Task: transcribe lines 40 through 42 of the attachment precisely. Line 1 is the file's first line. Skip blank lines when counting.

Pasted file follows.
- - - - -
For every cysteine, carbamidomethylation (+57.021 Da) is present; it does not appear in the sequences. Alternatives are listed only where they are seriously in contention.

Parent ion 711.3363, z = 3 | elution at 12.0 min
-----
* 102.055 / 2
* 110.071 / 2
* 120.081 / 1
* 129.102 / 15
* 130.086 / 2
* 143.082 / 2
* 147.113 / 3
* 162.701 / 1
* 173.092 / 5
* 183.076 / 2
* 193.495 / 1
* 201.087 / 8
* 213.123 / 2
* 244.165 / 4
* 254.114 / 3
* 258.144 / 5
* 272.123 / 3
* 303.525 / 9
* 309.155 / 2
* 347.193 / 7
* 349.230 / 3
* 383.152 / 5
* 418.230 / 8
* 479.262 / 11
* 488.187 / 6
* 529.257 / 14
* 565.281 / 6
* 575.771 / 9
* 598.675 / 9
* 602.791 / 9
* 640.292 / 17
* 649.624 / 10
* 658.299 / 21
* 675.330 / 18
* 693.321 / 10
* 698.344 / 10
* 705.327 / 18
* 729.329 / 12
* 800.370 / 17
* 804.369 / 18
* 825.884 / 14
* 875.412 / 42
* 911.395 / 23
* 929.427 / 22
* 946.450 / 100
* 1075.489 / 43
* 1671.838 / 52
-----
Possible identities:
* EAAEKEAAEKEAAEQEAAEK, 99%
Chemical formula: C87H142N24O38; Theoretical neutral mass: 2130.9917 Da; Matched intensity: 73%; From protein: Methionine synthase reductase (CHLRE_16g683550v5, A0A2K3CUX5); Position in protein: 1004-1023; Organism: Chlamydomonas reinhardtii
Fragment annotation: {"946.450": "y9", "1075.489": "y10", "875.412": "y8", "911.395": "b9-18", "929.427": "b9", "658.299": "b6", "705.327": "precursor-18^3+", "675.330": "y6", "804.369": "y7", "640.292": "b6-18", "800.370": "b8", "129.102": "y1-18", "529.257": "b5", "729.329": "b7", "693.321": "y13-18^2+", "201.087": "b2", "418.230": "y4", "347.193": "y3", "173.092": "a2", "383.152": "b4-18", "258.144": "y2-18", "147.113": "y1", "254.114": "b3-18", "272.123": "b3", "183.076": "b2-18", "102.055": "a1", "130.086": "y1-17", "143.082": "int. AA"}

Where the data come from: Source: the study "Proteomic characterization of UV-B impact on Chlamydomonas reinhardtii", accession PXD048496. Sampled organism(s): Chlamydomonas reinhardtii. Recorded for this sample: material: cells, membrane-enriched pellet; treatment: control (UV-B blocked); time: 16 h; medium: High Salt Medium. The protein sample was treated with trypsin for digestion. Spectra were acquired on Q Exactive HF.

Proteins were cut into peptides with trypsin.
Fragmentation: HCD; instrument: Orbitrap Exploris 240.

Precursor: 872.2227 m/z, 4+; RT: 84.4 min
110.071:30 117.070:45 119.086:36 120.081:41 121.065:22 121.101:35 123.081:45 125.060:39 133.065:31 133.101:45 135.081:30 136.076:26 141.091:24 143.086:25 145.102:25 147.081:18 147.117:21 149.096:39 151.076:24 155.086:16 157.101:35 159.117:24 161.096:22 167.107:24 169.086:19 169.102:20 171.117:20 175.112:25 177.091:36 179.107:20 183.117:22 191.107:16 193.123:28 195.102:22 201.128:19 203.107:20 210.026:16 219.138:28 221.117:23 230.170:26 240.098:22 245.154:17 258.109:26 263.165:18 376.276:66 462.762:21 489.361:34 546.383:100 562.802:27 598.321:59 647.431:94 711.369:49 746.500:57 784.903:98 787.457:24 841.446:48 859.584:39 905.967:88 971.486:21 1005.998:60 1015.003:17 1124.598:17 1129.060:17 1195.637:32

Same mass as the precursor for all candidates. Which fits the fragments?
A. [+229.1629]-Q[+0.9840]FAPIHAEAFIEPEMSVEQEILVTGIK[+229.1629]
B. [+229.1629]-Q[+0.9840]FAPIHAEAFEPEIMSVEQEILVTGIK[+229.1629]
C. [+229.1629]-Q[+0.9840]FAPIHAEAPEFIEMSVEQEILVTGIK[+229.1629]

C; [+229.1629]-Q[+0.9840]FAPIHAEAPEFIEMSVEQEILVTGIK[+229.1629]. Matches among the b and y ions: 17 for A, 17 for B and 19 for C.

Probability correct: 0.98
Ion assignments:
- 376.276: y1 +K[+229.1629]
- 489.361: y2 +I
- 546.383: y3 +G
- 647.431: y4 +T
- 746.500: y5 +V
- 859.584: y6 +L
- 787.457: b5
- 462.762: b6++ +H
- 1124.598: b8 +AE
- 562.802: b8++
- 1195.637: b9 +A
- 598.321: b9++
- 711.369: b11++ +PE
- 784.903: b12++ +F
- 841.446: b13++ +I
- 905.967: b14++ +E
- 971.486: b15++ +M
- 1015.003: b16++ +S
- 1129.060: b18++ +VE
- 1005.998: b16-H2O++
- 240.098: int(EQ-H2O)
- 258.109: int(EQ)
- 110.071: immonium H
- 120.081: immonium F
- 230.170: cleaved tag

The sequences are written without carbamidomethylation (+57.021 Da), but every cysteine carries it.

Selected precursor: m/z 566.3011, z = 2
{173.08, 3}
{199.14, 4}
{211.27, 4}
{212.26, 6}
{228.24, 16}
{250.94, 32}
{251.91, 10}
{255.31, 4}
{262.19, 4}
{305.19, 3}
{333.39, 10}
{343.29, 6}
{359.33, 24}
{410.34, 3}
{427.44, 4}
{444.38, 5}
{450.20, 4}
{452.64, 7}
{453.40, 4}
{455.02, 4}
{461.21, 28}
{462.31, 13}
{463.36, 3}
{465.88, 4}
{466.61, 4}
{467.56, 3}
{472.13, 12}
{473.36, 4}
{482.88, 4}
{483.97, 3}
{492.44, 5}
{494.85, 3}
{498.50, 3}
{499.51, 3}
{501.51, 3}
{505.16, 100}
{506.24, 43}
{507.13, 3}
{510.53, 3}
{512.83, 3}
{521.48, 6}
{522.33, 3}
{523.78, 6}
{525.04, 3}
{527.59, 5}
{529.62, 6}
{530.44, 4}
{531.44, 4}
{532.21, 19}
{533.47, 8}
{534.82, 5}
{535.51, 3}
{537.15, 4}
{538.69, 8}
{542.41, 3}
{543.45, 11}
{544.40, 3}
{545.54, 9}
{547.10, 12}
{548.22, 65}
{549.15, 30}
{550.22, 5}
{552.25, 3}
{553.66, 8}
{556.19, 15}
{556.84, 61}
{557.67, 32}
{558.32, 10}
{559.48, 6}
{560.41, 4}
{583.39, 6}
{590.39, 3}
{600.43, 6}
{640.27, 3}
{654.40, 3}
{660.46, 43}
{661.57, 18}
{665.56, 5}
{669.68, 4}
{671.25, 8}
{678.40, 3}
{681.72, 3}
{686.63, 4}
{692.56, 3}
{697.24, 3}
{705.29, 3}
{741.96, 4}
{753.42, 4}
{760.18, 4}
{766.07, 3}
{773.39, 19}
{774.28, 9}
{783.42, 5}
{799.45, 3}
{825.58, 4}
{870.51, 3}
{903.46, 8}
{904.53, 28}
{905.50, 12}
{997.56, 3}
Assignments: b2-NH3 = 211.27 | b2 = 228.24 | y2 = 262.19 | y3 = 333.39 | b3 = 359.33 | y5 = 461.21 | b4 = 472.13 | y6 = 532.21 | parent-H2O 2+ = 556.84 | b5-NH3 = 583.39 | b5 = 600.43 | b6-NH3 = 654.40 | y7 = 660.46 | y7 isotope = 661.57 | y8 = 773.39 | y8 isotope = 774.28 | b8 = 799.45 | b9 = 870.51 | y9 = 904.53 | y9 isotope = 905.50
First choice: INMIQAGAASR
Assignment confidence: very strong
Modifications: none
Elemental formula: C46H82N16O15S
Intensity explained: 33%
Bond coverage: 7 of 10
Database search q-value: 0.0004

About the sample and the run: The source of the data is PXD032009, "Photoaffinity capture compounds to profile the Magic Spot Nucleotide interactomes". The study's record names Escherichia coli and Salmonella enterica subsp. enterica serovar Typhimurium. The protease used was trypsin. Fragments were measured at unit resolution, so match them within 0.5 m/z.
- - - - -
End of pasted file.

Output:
* 705.327 / 18
* 729.329 / 12
* 800.370 / 17